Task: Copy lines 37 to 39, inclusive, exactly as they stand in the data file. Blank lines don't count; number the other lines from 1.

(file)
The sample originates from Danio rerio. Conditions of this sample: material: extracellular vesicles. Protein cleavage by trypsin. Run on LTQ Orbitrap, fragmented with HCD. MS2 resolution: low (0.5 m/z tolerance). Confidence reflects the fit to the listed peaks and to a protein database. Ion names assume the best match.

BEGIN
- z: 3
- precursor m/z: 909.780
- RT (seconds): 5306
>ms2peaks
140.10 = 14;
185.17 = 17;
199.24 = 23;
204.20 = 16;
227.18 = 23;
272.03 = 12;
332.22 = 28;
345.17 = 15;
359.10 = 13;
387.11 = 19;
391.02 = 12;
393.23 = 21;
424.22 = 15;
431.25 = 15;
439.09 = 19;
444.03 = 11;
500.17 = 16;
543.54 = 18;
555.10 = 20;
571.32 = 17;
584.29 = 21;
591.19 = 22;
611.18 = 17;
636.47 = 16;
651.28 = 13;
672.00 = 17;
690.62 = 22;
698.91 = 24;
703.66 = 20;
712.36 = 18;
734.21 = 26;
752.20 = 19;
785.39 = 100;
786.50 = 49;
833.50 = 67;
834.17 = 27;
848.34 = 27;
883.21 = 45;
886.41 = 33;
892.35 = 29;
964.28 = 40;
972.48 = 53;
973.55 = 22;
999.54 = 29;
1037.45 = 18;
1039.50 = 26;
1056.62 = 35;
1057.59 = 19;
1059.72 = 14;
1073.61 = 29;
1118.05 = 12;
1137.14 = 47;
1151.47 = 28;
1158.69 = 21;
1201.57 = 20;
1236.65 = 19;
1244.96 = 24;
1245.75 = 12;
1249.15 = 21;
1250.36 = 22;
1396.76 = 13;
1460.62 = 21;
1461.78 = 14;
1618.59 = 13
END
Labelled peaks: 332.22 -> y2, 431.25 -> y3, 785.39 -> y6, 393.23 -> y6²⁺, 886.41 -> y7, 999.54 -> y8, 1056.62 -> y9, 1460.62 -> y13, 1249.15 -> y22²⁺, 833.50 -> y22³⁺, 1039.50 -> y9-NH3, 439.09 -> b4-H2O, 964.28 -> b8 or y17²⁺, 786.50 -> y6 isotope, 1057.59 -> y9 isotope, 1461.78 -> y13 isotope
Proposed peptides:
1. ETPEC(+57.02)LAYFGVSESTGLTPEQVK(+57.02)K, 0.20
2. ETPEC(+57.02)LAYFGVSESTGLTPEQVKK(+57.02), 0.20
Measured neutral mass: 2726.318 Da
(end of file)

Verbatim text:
734.21 = 26;
752.20 = 19;
785.39 = 100;